Navigate to News section

Daniel Libeskind’s Holocaust Memorial Message

The architect addressed students at FIT’s Yom HaShoah commemoration

Hannah Dreyfus
April 25, 2014
Daniel Libeskind speaking at FIT on April 24, 2014. (Lorenzo Ciniglio)
Daniel Libeskind speaking at FIT on April 24, 2014. (Lorenzo Ciniglio)

“A building is a place where voices whisper,” Daniel Libeskind, the architect who designed the Jewish Museum in Berlin, told a rapt audience at the Fashion Institute of Technology’s 13th annual Holocaust Remembrance Day event yesterday. “When you listen closely, structures speak—they even sing.”

Libeskind, who has brought his signature jarring curves, unexpected lines, and bold shapes to the Danish Jewish Museum, the Felix Nussbaum Museum, and the Military History Museum in Dresden, is the son of Holocaust survivors, and his work heavily mines themes of memory and remembrance. His lecture brought together an eclectic crowd—FIT students with drawing pads and pencils sitting in during their lunch breaks, several Holocaust survivors, and a group of religious Jews.

After the war, Libeskind told the crowd, his parents returned to his father’s Polish hometown of Lodz to find that nearly every relative had been killed. Daniel was born there in 1946, before moving to New York with his family during his teenage years.

“I arrived by ship to New York as a teenager, an immigrant, and like millions of others before me, my first sight was the Statue of Liberty and the amazing skyline of Manhattan. I have never forgotten that sight or what it stands for,” Libeskind said. That memory inspired his design for the new World Trade Center, which celebrates “freedom, renewal, and life.” He added that the memorial, which leaves some of the site’s original foundation visible to the public, pays tribute to the resilience of the New York spirit. “That’s New York—we’re the type of people who keep rising, no mater what pushes us down.” he explained. “I thought about my parents while I designed the new World Trade Center. They were immigrants from Poland, who came to America, with so many others, hoping to breathe free. I don’t take that dream for granted.”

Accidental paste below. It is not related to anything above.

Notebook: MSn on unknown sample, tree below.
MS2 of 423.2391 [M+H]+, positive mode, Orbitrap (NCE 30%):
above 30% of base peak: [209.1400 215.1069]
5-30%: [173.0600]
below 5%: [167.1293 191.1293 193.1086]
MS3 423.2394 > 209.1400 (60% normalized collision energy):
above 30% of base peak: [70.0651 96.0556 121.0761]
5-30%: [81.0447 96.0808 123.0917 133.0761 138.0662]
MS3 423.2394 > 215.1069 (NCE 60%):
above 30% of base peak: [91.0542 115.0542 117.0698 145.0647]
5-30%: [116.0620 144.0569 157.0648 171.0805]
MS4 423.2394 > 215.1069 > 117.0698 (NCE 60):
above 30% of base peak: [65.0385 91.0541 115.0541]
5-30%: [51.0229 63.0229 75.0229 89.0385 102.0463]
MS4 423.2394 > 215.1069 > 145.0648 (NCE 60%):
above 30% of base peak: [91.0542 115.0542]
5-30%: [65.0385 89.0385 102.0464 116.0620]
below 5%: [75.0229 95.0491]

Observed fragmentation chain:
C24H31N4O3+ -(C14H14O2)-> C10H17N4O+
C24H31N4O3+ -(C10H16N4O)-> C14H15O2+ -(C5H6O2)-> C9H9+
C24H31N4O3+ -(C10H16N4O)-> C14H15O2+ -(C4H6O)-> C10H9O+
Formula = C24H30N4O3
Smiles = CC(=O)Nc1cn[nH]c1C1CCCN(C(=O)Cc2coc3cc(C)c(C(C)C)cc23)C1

In a strange twist, the Jewish Museum Berlin opened for the first time on September 11, 2001. “The museum was open for a few hours—then, when they heard about the attacks, the doors were immediately closed,” Libeskind recalled. “Nothing in history is disconnected.”

After the success of the Jewish Museum, Libeskind’s designs were soon in demand. His buildings are supposed to be experiential, and his goal is to recreate history through his work. “A building is a text that is interpreted not only by the conscious, but by the subconscious,” he said. “I want visitors to walk through the halls and down the staircases and experience what it felt like to trapped, unstable, unbalanced.”

There are many unexpected features within the Jewish Museum of Berlin. For one, the large staircase doesn’t lead into the main auditorium, as might be expected. Instead, it leads up to a blank wall. Visitors must then make a sharp turn in order to enter the main hall. “I did this to show people that some questions can never be answered,” Libeskind said. “After the Holocaust, we’re tempted to give answers and explanations, to shed light on such gaping questions. But no mater how much time passes, some questions can never be answered. The Holocaust will forever remain a challenge to humanity—a question that, in the end, faces a blank wall.”

Libeskind’s favorite project was not one of his largest or most well known. It’s the Felix Nussbaum Museum, located in Osnabrück, Germany. The memorial is dedicated to the Felix Nussbaum, a German Jewish artist who was killed during the last months of World War II. Hiding in an attic, Felix and his wife were exposed by their neighbors and sent on the last transport to Auschwitz.

“We can’t understand six million,” Libeskind said. “But we can understand one man—one regular person whose life was torn apart.” The museum is divided into three sections. The first is make of wood, representing Nussbaum’s life before the war. The middle section is made of metal, signifying the gradual descent into chaos, he explained, and the final section, made of concrete, has no windows and no clear exit.

“The exit is purposefully left unmarked, because for Felix, there was no exit,” Libeskind said. He recalled a conversation he had with some visitors when the museum first opened. “They turned to me, not knowing I was the architect, and asked me where the exit was. I told them I had no idea.”

After the presentation, Libeskind took questions from the audience. One questioner inquired into the connection between music and architecture.

“A profound question,” Libeskind answered. “Architecture, just like music, speaks more to the emotions than to anything else. Architecture today underestimates the human mind. It tries to push neutrality. I hate neutrality. Neutrality breeds apathy. And it’s only when we no longer care that hope is lost.”

Hannah Dreyfus is an editorial intern at Tablet.